MankerBeer News: Pre-CBC: Xbeeriment bringing it, again

xbeeriment-logoAt Copenhagen Beer Celebration 2012 the brewey which sold out their beers the quickest was probably Danish phantom brewery Xbeeriment. With incredible sours beers lovers asked for glass after glass of their beers and suddenly most of the beers were all gone. Later in 2012 we interviewed one of the brewers, Thomas Hoelgaard for and article in preparation of Stockholm Beer Festival and as we now have added his beers to the CBC 2013 list we thought we should look back to what he said last fall, about Xbeeriment, the beers and the Danish beer scene.

 

 

MB: Many Swedes will try your beers for the first time at the festival as. In short, what is Xbeeriment and what kind of beers are you focusing on?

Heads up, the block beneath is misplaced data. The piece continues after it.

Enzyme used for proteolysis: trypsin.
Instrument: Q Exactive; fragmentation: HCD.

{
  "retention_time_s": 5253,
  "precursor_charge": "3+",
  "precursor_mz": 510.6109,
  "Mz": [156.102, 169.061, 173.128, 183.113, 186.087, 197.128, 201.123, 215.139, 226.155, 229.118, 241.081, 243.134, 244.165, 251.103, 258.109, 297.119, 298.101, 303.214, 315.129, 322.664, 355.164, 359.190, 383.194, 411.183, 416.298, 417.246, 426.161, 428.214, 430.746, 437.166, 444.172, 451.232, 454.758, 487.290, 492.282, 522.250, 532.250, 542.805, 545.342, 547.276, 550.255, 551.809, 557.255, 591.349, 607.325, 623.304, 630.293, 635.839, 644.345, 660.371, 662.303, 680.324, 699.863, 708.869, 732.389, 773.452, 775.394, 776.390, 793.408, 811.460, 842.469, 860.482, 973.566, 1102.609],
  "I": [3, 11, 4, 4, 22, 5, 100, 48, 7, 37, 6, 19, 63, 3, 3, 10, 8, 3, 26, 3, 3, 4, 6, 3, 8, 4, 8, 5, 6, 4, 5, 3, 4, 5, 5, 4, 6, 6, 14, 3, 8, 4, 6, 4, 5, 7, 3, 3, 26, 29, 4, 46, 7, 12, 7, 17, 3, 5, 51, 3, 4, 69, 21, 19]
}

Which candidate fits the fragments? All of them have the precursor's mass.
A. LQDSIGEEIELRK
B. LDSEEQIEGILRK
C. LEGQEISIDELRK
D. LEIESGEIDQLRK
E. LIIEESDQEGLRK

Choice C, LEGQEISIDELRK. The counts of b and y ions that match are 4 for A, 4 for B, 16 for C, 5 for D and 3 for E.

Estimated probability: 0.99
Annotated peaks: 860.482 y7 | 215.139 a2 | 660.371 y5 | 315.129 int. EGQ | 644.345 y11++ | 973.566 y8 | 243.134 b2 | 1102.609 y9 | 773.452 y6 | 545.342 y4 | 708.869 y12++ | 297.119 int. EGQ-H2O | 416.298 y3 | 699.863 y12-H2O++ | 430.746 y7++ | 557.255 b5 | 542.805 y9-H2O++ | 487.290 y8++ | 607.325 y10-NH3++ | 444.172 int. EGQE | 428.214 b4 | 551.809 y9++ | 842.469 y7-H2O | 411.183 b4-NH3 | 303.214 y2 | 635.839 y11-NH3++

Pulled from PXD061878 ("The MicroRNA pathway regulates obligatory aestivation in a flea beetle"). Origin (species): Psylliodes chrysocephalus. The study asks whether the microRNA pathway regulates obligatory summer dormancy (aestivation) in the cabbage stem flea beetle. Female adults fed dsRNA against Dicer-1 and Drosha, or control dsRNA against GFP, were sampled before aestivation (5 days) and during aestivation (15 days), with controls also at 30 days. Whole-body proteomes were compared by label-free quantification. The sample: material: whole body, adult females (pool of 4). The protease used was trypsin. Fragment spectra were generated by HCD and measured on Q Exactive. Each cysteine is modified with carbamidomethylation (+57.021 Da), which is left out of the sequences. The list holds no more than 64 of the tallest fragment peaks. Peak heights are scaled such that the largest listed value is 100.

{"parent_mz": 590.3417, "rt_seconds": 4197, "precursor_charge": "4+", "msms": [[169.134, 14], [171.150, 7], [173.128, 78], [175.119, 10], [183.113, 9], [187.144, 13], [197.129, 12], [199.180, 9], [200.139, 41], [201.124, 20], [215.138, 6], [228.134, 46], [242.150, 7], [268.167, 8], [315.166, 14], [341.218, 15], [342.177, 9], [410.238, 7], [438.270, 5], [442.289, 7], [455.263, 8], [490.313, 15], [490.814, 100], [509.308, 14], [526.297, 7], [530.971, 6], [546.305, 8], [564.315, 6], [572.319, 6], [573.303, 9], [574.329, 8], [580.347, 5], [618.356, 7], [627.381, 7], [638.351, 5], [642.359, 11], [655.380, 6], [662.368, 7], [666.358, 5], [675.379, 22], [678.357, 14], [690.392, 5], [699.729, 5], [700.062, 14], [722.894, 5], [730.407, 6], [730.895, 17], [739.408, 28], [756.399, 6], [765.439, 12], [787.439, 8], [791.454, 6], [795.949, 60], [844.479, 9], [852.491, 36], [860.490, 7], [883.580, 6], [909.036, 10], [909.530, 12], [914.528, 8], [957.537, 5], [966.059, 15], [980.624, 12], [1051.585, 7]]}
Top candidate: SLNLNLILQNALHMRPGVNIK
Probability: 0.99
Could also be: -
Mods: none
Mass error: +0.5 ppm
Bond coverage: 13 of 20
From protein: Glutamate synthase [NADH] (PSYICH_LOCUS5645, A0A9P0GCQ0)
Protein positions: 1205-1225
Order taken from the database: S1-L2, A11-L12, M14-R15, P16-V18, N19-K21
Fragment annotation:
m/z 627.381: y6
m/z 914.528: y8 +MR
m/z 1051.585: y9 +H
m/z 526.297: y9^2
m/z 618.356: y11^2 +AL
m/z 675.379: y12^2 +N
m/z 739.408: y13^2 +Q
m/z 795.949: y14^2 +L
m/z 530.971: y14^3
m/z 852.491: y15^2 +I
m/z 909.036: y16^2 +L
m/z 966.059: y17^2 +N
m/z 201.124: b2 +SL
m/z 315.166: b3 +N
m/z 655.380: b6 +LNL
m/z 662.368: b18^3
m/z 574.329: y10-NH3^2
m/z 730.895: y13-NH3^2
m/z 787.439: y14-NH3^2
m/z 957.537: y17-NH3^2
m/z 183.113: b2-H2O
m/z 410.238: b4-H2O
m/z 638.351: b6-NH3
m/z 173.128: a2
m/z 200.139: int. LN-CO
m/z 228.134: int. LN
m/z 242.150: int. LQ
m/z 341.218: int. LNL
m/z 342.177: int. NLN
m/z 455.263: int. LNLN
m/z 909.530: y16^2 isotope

TH: Xbeeriment is a phantom brewery. Both of us had been homebrewers for some years before we decided to go semi-pro and open Xbeeriment in 2008. We had been part of the Danish homebrewing circuit that grew rapidly in the first decade of this century. A lot of the guys that we knew here started their own microbreweries, these were guys like Christian Skovdahl (Ølfabrikken, Beer Here) and Mikkel Borg Bjergsøe (Mikkeller). What Mikkel did with Mikkeller was an inspiration to us – in the first many years he ran his brewery as a part time occupation besides his regular job as a school teacher. That was what we wanted to do as well – to open a brewery where we weren’t financially dependent upon selling large quantities of beer rapidly but instead being able to just focus on brewing the beers that we wanted to drink ourselves.